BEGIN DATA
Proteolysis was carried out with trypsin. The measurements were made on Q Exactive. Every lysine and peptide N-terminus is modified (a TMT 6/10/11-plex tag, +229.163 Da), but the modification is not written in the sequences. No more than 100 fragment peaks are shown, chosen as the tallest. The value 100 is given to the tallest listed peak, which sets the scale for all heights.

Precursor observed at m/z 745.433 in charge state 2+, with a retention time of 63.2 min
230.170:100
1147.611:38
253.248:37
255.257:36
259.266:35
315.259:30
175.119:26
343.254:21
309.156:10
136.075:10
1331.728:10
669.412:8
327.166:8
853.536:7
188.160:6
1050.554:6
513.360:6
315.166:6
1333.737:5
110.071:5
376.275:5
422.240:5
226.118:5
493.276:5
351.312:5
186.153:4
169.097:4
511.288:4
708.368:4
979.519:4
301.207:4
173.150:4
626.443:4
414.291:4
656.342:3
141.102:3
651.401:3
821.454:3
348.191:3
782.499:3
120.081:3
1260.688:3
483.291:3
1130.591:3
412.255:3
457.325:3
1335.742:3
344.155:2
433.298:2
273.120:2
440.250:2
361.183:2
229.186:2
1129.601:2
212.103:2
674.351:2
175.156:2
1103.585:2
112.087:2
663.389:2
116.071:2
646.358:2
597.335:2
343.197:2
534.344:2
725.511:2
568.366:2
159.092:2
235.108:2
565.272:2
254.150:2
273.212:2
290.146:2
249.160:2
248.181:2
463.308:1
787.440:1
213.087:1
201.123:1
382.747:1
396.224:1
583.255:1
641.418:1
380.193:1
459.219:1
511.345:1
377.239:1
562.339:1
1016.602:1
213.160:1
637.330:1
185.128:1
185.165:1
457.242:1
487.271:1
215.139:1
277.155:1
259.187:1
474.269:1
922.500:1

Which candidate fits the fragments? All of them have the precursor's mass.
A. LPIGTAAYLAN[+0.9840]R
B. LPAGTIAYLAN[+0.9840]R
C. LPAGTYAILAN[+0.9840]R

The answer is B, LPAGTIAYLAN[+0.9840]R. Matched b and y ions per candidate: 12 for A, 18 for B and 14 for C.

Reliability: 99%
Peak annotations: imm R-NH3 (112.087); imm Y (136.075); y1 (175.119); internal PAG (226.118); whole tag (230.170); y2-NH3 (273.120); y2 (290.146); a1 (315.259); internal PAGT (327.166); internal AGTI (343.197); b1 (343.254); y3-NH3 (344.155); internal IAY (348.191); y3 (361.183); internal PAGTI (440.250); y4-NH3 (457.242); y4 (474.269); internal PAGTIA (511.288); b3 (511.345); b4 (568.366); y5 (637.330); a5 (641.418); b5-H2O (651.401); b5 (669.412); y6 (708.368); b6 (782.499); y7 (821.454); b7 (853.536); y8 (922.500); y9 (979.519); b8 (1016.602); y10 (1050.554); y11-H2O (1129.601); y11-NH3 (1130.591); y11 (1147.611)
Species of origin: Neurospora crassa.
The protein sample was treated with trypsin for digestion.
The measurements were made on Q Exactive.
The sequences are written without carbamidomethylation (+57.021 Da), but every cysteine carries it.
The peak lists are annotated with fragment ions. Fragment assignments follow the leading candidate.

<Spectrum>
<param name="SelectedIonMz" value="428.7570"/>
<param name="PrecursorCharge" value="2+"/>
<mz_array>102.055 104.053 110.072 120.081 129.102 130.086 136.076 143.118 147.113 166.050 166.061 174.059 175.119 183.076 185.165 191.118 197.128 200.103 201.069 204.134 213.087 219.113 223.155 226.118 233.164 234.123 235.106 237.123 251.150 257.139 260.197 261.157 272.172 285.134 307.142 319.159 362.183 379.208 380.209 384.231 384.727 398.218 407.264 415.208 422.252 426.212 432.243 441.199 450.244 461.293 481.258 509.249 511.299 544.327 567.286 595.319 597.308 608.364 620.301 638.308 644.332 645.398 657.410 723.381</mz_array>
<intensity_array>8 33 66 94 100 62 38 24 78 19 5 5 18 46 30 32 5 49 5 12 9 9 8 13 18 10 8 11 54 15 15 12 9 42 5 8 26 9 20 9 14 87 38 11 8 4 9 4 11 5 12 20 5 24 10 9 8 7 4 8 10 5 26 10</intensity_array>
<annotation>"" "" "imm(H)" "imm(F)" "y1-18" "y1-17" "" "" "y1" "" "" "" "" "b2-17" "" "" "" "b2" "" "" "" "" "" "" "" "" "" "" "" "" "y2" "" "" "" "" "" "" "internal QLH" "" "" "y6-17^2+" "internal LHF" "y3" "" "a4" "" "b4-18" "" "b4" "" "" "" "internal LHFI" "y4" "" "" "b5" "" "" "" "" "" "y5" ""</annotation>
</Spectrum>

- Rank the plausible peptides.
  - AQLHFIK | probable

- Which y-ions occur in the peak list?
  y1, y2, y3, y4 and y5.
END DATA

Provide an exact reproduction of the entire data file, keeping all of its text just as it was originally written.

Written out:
Proteolysis was carried out with trypsin. The measurements were made on Q Exactive. Every lysine and peptide N-terminus is modified (a TMT 6/10/11-plex tag, +229.163 Da), but the modification is not written in the sequences. No more than 100 fragment peaks are shown, chosen as the tallest. The value 100 is given to the tallest listed peak, which sets the scale for all heights.

Precursor observed at m/z 745.433 in charge state 2+, with a retention time of 63.2 min
230.170:100
1147.611:38
253.248:37
255.257:36
259.266:35
315.259:30
175.119:26
343.254:21
309.156:10
136.075:10
1331.728:10
669.412:8
327.166:8
853.536:7
188.160:6
1050.554:6
513.360:6
315.166:6
1333.737:5
110.071:5
376.275:5
422.240:5
226.118:5
493.276:5
351.312:5
186.153:4
169.097:4
511.288:4
708.368:4
979.519:4
301.207:4
173.150:4
626.443:4
414.291:4
656.342:3
141.102:3
651.401:3
821.454:3
348.191:3
782.499:3
120.081:3
1260.688:3
483.291:3
1130.591:3
412.255:3
457.325:3
1335.742:3
344.155:2
433.298:2
273.120:2
440.250:2
361.183:2
229.186:2
1129.601:2
212.103:2
674.351:2
175.156:2
1103.585:2
112.087:2
663.389:2
116.071:2
646.358:2
597.335:2
343.197:2
534.344:2
725.511:2
568.366:2
159.092:2
235.108:2
565.272:2
254.150:2
273.212:2
290.146:2
249.160:2
248.181:2
463.308:1
787.440:1
213.087:1
201.123:1
382.747:1
396.224:1
583.255:1
641.418:1
380.193:1
459.219:1
511.345:1
377.239:1
562.339:1
1016.602:1
213.160:1
637.330:1
185.128:1
185.165:1
457.242:1
487.271:1
215.139:1
277.155:1
259.187:1
474.269:1
922.500:1

Which candidate fits the fragments? All of them have the precursor's mass.
A. LPIGTAAYLAN[+0.9840]R
B. LPAGTIAYLAN[+0.9840]R
C. LPAGTYAILAN[+0.9840]R

The answer is B, LPAGTIAYLAN[+0.9840]R. Matched b and y ions per candidate: 12 for A, 18 for B and 14 for C.

Reliability: 99%
Peak annotations: imm R-NH3 (112.087); imm Y (136.075); y1 (175.119); internal PAG (226.118); whole tag (230.170); y2-NH3 (273.120); y2 (290.146); a1 (315.259); internal PAGT (327.166); internal AGTI (343.197); b1 (343.254); y3-NH3 (344.155); internal IAY (348.191); y3 (361.183); internal PAGTI (440.250); y4-NH3 (457.242); y4 (474.269); internal PAGTIA (511.288); b3 (511.345); b4 (568.366); y5 (637.330); a5 (641.418); b5-H2O (651.401); b5 (669.412); y6 (708.368); b6 (782.499); y7 (821.454); b7 (853.536); y8 (922.500); y9 (979.519); b8 (1016.602); y10 (1050.554); y11-H2O (1129.601); y11-NH3 (1130.591); y11 (1147.611)
Species of origin: Neurospora crassa.
The protein sample was treated with trypsin for digestion.
The measurements were made on Q Exactive.
The sequences are written without carbamidomethylation (+57.021 Da), but every cysteine carries it.
The peak lists are annotated with fragment ions. Fragment assignments follow the leading candidate.

<Spectrum>
<param name="SelectedIonMz" value="428.7570"/>
<param name="PrecursorCharge" value="2+"/>
<mz_array>102.055 104.053 110.072 120.081 129.102 130.086 136.076 143.118 147.113 166.050 166.061 174.059 175.119 183.076 185.165 191.118 197.128 200.103 201.069 204.134 213.087 219.113 223.155 226.118 233.164 234.123 235.106 237.123 251.150 257.139 260.197 261.157 272.172 285.134 307.142 319.159 362.183 379.208 380.209 384.231 384.727 398.218 407.264 415.208 422.252 426.212 432.243 441.199 450.244 461.293 481.258 509.249 511.299 544.327 567.286 595.319 597.308 608.364 620.301 638.308 644.332 645.398 657.410 723.381</mz_array>
<intensity_array>8 33 66 94 100 62 38 24 78 19 5 5 18 46 30 32 5 49 5 12 9 9 8 13 18 10 8 11 54 15 15 12 9 42 5 8 26 9 20 9 14 87 38 11 8 4 9 4 11 5 12 20 5 24 10 9 8 7 4 8 10 5 26 10</intensity_array>
<annotation>"" "" "imm(H)" "imm(F)" "y1-18" "y1-17" "" "" "y1" "" "" "" "" "b2-17" "" "" "" "b2" "" "" "" "" "" "" "" "" "" "" "" "" "y2" "" "" "" "" "" "" "internal QLH" "" "" "y6-17^2+" "internal LHF" "y3" "" "a4" "" "b4-18" "" "b4" "" "" "" "internal LHFI" "y4" "" "" "b5" "" "" "" "" "" "y5" ""</annotation>
</Spectrum>

- Rank the plausible peptides.
  - AQLHFIK | probable

- Which y-ions occur in the peak list?
  y1, y2, y3, y4 and y5.